Wilms Tumor

Dr. Lovvorn directs a basic research laboratory through Vanderbilt that welcomes collaborative investigation from low-middle income nations, and particularly Kenya. Funding for this effort originates from extramural sources, principally the National Cancer Institute. The subjects of our research are multiple, but from an international health perspective, we study the childhood cancer health disparity posed by Wilms tumor principally on black populations of sub-Saharan Africa. Our lab has been instrumental in delineating peptide signatures and genomic alterations in Wilms tumor specimens from Kenya, attempting to correlate these molecular findings with outcome. In this process, as one might imagine, Kenyan patients (as a paradigm for any in developing countries) often abandon their care and/or become lost to follow up, which together challenges accurate assignment of poor prognostic biology to adverse events (as the majority seem to have an unfavorable outcome, and we are often unable to track patients' true response to therapy when lost to follow up). Nevertheless, we are implementing a standardized treatment protocol and educational platform to retain patients in therapy, and we hope to go live with that program this coming fiscal year (2016). Such standardization of therapy will allow (we hope) better survival from WT, less treatment-associated toxicity, and clearer assessment of the clinical significance of certain biological markers. This standardized protocol also will incorporate methods to track precise chemotherapy dosing, response to this therapy, and correlation with biological markers to risk stratify treatment, as is currently implemented through COG protocols.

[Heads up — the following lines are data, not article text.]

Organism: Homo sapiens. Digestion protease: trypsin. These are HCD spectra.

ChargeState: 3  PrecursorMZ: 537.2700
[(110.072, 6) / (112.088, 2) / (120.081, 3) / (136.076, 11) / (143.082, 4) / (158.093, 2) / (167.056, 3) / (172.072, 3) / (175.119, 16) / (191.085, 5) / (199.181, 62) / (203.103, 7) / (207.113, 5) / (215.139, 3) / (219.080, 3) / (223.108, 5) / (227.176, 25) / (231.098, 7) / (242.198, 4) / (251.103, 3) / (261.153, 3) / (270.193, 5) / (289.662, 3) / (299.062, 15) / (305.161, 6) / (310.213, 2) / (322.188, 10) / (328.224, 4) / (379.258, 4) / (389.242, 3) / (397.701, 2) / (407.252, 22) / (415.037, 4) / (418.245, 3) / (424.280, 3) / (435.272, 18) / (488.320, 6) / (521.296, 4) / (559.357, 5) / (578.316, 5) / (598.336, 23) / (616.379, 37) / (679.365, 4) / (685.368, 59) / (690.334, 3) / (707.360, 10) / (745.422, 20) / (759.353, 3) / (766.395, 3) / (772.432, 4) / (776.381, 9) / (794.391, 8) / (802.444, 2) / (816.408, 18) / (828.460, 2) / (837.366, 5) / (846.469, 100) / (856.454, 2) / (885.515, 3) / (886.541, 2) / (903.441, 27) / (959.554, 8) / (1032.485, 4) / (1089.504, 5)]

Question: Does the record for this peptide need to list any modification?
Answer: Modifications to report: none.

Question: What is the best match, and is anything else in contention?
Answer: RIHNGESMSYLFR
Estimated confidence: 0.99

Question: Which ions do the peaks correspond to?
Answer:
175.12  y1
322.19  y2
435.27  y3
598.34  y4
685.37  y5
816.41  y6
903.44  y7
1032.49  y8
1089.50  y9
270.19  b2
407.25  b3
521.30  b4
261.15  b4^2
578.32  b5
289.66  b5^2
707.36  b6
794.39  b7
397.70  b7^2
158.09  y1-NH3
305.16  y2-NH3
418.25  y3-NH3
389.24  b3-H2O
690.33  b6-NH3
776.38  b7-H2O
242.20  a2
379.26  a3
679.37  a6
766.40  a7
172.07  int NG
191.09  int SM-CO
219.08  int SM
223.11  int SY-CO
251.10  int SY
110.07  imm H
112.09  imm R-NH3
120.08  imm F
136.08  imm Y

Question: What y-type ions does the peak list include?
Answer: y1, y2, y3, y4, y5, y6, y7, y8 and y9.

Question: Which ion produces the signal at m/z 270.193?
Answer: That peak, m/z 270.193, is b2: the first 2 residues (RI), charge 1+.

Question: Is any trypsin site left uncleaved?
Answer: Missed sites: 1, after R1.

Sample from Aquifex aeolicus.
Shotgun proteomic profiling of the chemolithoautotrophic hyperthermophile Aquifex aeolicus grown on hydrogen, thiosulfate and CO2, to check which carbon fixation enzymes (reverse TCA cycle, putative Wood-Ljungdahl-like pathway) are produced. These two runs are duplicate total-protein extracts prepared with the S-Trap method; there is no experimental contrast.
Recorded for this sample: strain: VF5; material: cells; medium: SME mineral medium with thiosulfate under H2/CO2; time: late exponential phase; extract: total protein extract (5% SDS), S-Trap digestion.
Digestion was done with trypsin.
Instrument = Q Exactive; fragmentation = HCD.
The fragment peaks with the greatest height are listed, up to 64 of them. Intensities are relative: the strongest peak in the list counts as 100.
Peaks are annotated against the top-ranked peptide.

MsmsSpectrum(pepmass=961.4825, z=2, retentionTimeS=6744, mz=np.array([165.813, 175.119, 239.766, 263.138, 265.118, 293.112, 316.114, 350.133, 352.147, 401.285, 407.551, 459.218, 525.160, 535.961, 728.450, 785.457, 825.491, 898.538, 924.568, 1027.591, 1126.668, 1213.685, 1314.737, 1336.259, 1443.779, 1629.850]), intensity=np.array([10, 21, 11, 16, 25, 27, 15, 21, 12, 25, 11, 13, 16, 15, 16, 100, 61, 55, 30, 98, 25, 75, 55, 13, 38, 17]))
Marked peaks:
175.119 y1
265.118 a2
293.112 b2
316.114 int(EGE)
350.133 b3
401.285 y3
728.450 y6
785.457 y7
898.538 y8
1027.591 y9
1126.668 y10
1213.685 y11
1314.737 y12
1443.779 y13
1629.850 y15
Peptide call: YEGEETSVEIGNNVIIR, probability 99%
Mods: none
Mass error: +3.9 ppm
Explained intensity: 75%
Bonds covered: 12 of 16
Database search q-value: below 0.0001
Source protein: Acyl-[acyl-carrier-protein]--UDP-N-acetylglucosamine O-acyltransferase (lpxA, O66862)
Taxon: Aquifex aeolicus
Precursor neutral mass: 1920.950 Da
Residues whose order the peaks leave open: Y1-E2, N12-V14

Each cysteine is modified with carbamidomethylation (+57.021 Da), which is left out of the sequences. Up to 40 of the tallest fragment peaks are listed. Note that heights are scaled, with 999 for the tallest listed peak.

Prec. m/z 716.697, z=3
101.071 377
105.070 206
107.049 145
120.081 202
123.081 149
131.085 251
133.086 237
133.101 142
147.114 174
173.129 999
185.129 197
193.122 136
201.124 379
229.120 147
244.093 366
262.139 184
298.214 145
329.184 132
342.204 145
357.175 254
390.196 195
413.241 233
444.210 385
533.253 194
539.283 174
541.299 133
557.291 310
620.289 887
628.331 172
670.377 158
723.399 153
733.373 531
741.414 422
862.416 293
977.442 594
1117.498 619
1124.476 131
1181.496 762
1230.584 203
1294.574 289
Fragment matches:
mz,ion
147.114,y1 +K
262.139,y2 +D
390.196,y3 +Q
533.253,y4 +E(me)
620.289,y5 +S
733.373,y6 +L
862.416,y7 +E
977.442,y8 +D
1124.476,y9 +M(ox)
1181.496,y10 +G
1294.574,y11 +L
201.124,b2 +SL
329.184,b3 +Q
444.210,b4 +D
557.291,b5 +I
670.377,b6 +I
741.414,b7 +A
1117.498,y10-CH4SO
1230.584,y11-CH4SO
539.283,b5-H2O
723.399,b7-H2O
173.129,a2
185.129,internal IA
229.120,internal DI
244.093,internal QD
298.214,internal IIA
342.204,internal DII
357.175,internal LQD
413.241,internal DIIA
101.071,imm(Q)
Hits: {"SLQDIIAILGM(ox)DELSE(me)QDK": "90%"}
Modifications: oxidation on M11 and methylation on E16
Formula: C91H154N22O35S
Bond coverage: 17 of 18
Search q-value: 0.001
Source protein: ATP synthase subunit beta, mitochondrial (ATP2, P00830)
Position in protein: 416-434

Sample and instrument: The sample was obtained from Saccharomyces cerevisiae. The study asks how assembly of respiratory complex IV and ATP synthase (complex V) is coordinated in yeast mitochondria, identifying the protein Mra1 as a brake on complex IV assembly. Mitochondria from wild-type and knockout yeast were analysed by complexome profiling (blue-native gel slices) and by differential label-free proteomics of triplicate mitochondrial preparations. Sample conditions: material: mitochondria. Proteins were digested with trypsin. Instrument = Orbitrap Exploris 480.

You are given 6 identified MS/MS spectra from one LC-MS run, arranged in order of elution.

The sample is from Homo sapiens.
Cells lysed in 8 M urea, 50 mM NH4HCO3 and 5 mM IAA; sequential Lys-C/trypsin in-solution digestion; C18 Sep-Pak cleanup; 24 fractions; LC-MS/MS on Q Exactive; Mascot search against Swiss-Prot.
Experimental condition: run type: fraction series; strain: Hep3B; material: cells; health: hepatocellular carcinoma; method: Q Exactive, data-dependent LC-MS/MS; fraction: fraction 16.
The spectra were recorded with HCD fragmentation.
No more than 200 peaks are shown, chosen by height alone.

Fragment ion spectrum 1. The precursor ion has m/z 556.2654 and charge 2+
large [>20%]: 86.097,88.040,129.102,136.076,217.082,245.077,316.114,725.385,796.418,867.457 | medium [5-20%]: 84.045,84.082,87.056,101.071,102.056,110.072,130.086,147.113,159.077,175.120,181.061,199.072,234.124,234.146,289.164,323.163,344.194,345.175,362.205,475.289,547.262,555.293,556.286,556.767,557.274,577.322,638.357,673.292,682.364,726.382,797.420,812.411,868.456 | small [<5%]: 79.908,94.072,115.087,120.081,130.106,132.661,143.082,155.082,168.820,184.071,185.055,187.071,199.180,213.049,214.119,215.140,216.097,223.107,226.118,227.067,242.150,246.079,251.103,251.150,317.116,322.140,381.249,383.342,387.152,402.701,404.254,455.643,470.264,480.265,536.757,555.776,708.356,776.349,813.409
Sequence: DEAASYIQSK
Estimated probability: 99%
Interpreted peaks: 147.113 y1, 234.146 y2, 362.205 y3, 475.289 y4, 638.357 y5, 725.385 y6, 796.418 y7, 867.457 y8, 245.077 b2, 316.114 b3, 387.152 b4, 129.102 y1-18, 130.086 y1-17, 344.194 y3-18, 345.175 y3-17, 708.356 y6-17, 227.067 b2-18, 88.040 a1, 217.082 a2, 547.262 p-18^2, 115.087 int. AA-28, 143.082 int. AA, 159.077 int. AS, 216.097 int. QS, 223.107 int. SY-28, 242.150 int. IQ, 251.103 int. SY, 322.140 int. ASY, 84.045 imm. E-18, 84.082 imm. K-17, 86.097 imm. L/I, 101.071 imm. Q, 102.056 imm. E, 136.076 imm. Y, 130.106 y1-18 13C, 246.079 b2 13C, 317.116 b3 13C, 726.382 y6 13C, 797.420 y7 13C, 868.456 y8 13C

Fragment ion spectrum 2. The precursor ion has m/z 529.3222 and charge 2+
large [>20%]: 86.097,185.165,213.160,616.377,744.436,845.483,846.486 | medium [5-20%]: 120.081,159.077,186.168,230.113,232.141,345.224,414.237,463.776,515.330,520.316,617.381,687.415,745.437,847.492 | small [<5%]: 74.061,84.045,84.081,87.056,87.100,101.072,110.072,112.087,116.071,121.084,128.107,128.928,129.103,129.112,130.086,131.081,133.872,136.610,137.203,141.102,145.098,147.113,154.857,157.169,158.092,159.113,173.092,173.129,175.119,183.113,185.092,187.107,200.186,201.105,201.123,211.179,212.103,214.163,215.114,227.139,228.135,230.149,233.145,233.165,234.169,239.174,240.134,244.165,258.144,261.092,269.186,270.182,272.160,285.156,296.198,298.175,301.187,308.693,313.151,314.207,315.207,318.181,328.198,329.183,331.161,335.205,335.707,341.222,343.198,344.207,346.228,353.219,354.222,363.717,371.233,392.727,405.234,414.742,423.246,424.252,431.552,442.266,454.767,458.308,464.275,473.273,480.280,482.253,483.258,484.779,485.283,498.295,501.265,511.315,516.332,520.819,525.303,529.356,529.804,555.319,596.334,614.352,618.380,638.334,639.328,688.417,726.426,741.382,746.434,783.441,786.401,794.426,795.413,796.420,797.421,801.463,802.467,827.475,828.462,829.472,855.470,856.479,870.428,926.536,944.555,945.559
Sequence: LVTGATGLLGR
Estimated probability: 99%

Harold Lovvorn [Email]
Pediatric Surgery

low-middle income nations, particularly Kenya

Contacts N/A
Program Type


Funding Type




Global Health Topics

Basic sciences, Education/Training/Capacity Building, General Medicine 

    Program Length

    Flexible, depending on the individual's interests and needs

    VU Affiliation

    The program is affiliated with Vanderbilt.


    The program does not have a language requirement.